with diurnal frequency (up to 10 voidings per day) and noctur-
nal frequency of two voidings per night. These two patients
would have been considered symptomatic in our study for fre-
quency, at least on a diurnal basis. With this in mind, we
would consider our present study consistent with that of Bross
et al.25as displaying urinary dysfunctional voiding throughout
all levels of GMFCS. Further consistency with Bross et al.25is
shown by retention in those individuals with increased physi-
cal involvement (GMFCS levels IV and V).
The prevalence of upper urinary tract pathology in our
study sample was low. Only one person (GMFCS level V)
was found to have upper tract involvement including vesico-
ureteral reflux and hydronephrosis. This person showed
improvements, including resolution of urinary tract infections
and stability of the upper urological anatomy, with placement
of an indwelling Foley catheter. The prevalence of upper
urinary tract findings in our CP sample is consistent with
previous reports.6,25,26It also suggests that upper urinary
tract screening is not a necessary routine in the absence of
retention, urinary tract infection, stones, or other associated
SNB is not uncommon in individuals with CP, especially in
those with bilateral physical involvement.27–29Its occurrence
has been documented clearly across the lifespan, educational
spectrum, sex, and functional levels. The fact that we had three
individuals in the study with SNB educated at college level
and beyond shows that urinary incontinence in this population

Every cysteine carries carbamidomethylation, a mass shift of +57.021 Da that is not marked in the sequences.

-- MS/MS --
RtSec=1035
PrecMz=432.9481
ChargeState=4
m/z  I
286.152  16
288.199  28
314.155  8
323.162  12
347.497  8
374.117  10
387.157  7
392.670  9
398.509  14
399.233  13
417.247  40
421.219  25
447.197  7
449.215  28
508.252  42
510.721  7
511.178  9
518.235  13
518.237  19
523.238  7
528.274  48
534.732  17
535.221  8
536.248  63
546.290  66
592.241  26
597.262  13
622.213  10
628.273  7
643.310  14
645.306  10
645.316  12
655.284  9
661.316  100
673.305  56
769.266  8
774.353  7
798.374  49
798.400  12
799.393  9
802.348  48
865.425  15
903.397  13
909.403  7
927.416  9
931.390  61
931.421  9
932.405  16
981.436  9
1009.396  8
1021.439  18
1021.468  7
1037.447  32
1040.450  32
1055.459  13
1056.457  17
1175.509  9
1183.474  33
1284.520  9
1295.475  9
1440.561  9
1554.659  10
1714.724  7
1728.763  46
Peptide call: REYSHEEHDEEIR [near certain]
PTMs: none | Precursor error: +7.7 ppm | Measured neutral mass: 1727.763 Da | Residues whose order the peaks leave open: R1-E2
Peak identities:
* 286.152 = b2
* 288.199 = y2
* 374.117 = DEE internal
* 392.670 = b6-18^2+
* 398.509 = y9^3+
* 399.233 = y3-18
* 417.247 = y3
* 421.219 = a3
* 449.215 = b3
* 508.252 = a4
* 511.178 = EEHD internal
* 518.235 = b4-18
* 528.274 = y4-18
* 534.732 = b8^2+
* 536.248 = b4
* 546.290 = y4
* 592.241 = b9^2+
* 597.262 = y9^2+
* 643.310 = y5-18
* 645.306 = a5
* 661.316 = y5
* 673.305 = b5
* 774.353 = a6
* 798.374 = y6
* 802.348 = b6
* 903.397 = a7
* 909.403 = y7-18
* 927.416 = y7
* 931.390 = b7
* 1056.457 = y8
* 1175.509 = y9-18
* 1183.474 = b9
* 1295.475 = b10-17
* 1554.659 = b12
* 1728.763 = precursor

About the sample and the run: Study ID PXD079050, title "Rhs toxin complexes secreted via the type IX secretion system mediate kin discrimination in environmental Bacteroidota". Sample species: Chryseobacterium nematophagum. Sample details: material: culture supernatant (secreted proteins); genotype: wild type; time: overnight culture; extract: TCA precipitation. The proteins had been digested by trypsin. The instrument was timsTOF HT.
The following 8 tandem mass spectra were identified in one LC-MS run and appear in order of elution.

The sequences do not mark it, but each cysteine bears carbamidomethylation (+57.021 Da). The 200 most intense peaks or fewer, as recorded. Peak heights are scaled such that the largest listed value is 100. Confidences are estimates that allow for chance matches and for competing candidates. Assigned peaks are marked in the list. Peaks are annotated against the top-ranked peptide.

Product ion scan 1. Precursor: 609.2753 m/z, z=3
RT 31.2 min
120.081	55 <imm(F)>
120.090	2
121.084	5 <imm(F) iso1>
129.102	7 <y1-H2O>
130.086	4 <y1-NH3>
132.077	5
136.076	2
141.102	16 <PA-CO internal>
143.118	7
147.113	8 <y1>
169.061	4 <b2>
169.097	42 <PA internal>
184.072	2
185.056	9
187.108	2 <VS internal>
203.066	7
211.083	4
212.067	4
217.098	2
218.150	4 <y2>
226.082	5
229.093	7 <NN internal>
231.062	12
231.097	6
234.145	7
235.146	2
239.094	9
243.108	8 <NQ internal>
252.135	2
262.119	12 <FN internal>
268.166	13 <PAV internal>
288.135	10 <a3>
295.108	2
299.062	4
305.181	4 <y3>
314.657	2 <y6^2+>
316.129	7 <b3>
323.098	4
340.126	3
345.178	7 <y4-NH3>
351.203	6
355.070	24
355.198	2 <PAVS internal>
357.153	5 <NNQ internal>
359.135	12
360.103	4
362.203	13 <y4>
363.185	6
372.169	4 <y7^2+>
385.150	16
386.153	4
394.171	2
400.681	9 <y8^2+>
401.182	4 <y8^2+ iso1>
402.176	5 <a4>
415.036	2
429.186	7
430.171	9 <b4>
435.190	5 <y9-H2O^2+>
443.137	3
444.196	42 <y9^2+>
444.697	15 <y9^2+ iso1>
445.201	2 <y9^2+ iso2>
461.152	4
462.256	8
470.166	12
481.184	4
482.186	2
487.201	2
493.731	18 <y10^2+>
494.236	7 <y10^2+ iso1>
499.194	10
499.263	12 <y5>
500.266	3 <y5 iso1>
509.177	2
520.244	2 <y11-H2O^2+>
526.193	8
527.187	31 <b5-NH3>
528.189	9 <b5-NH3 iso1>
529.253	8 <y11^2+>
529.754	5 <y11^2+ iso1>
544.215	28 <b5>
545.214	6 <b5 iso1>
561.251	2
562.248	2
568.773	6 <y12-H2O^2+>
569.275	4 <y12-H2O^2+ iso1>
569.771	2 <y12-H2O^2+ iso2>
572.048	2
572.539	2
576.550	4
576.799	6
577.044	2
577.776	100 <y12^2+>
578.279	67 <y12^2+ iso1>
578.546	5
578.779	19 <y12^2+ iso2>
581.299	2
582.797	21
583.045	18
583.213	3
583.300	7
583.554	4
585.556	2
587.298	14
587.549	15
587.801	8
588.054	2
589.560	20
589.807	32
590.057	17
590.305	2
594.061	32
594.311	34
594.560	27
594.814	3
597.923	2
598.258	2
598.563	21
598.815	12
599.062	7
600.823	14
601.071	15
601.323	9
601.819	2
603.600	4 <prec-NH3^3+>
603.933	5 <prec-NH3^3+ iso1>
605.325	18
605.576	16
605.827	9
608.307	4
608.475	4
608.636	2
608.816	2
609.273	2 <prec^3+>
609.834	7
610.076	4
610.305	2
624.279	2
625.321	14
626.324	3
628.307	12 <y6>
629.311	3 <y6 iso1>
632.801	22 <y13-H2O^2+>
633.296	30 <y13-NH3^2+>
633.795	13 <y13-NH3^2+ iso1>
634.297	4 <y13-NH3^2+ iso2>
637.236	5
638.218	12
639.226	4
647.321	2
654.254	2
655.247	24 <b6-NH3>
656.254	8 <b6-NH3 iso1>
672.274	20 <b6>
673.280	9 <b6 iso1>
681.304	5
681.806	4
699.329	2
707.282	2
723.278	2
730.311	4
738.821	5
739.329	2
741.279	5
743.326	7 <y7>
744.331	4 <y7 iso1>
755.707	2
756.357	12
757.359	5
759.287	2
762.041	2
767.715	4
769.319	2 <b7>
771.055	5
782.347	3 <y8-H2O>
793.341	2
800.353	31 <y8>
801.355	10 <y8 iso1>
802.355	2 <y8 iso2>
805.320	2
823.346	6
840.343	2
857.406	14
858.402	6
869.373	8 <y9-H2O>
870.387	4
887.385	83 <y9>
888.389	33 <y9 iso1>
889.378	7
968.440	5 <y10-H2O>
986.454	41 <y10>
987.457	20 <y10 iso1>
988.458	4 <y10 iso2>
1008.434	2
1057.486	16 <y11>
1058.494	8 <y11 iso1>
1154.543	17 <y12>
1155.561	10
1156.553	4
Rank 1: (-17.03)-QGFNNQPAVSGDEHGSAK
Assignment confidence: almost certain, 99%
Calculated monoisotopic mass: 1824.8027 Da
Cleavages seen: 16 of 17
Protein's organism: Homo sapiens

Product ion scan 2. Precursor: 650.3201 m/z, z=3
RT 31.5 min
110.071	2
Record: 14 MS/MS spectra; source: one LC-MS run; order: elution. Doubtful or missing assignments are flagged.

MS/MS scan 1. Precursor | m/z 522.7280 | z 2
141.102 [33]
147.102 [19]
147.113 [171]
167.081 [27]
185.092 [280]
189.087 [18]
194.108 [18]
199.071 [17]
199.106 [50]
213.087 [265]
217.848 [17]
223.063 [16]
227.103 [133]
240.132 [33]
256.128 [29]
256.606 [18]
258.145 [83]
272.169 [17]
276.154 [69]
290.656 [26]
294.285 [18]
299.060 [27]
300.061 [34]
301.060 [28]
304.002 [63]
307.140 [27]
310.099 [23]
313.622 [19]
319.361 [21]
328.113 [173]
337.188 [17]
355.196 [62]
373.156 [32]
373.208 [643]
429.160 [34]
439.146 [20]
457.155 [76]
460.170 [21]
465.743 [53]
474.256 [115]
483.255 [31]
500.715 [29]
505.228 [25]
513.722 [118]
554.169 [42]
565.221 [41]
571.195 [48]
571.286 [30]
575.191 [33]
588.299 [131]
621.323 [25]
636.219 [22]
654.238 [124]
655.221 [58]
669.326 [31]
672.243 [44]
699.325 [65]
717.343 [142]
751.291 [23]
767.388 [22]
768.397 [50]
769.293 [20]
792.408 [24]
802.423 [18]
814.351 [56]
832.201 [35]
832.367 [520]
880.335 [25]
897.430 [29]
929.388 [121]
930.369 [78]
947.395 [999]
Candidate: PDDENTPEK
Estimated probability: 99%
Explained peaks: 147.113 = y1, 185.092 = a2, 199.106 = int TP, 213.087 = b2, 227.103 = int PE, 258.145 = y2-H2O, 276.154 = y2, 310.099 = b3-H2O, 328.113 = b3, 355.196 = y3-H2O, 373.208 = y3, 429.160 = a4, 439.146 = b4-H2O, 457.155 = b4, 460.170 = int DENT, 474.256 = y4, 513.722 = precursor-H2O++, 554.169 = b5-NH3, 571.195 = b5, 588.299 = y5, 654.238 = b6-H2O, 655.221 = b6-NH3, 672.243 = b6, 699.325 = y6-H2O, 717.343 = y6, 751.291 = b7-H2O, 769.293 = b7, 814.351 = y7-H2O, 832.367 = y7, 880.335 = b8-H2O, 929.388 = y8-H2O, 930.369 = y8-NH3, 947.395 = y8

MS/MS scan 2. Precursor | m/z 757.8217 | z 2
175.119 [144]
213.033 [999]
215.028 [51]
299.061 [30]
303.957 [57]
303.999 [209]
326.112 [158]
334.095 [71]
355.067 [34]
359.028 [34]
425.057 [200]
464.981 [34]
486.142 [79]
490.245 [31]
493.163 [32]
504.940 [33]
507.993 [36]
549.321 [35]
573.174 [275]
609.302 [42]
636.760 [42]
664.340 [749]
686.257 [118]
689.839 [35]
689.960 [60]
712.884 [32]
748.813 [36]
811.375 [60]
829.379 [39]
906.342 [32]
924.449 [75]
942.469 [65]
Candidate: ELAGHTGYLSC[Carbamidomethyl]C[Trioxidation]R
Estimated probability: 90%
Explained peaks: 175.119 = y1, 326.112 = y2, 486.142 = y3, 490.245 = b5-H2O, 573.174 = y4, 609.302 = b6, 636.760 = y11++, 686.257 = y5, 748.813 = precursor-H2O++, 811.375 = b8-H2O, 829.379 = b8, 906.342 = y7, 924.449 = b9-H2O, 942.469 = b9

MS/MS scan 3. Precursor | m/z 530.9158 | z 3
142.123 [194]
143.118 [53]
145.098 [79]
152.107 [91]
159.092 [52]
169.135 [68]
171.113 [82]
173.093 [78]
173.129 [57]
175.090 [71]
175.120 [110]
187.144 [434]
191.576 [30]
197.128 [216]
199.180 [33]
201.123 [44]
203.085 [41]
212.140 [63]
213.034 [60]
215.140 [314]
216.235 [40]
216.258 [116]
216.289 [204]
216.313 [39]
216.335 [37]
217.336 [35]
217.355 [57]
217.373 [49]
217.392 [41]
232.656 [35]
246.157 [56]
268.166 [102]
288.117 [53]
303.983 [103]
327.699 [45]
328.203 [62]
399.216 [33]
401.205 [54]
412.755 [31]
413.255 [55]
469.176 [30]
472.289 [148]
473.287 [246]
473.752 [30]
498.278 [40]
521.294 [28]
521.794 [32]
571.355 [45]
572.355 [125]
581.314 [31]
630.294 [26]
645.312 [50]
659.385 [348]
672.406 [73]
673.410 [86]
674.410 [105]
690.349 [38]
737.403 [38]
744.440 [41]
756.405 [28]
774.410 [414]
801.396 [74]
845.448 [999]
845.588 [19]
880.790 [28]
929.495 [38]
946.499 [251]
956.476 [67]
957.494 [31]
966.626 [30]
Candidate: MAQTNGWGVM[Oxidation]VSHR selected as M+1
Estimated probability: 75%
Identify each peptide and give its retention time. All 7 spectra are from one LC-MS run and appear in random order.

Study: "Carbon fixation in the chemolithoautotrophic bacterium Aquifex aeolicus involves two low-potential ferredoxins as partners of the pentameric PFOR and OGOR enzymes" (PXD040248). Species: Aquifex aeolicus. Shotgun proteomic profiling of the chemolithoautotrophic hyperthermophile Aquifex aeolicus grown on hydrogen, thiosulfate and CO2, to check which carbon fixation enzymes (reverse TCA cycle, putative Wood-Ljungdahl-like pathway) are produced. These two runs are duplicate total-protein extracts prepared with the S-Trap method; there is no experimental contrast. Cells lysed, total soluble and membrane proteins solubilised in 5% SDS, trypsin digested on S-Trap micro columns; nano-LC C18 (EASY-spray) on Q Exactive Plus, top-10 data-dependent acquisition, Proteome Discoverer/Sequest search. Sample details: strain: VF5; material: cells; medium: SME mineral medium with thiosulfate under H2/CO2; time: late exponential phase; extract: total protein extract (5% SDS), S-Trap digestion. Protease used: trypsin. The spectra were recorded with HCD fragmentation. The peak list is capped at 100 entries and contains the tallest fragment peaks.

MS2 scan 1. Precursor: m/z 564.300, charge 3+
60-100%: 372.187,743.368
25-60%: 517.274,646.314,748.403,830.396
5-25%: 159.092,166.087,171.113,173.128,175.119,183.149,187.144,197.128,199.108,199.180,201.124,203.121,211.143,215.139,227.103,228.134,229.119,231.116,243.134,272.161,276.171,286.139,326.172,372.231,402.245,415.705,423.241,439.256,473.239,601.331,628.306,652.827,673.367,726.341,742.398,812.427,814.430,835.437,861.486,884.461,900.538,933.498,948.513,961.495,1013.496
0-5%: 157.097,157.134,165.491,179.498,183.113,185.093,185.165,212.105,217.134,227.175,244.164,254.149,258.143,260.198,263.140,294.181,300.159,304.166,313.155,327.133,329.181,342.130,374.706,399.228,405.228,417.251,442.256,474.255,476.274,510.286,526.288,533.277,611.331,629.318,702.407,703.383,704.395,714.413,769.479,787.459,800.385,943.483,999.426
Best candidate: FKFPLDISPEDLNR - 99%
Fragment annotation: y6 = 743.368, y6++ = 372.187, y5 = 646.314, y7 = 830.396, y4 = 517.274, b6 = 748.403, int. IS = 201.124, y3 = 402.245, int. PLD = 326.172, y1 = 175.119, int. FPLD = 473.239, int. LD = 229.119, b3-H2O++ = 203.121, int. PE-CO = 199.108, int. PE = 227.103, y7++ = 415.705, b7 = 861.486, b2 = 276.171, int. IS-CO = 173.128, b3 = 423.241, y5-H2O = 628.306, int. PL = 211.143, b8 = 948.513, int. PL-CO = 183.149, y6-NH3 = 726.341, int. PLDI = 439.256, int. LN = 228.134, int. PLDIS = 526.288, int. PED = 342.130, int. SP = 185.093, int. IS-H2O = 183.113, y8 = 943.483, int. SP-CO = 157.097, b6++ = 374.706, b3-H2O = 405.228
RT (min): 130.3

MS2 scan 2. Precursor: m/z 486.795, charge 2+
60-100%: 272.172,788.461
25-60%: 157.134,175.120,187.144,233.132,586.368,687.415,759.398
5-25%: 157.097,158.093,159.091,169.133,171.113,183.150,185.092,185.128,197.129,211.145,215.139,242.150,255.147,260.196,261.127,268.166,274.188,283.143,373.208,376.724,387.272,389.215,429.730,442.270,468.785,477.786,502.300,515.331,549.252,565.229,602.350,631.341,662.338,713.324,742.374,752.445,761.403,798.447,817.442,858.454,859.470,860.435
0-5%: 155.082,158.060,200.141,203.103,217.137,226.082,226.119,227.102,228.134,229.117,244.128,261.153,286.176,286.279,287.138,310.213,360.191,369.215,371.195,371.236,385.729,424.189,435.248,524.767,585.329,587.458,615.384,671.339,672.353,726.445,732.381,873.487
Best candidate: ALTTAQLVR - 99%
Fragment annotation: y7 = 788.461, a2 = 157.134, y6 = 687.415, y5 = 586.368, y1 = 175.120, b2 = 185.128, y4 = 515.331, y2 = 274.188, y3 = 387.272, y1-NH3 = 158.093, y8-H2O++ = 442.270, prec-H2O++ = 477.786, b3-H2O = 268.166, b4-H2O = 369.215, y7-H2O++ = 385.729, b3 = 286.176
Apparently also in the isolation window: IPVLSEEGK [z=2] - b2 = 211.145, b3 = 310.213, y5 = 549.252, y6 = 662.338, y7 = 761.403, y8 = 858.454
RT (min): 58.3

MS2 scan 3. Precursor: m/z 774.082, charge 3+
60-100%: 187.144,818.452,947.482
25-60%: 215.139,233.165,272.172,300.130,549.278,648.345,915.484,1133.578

is not a problem displayed solely by individuals with intellec-
As recognized by Borzyskowski12and Sibel et al.,30conti-
nence achieved is not just a study of central nervous system
integrity and bladder physiology, but that of cognition, learn-
ing abilities, behavior, and the careful functional review of the
entire toileting process. Such a functional review needs to
include basic communication, mobility, management of spas-
ticity, equipment, staffing, funding, and the entire team inter-
vention common to the rehabilitation professional. It appears
that when such a review has occurred and basic communica-
tion threshold identified in the individual with CP, high rates
of urinary continence can be anticipated with conservative
It is our feeling that continence of urine, part of basic
human dignity, should not be denied to anyone within the
context of patient-centered, professional, medical, and surgical
care. Our hope is that our study and others to follow will help
facilitate such dignity while encouraging a lifetime care
approach to this problem of young and old.
CP and Neurogenic Bladder Kevin P Murphy et al.